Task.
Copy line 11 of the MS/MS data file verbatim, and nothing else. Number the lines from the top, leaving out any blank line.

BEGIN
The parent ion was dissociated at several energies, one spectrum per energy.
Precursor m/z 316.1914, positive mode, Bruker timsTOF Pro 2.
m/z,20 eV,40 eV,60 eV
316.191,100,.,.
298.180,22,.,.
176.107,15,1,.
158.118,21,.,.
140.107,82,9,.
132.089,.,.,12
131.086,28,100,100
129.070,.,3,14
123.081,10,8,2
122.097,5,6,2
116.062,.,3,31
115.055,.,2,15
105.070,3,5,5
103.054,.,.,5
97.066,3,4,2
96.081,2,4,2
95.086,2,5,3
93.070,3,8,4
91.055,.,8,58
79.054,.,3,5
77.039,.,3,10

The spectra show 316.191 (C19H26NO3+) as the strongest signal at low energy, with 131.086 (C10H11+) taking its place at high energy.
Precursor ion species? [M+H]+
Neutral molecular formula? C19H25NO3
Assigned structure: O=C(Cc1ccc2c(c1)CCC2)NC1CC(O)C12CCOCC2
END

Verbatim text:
129.070,.,3,14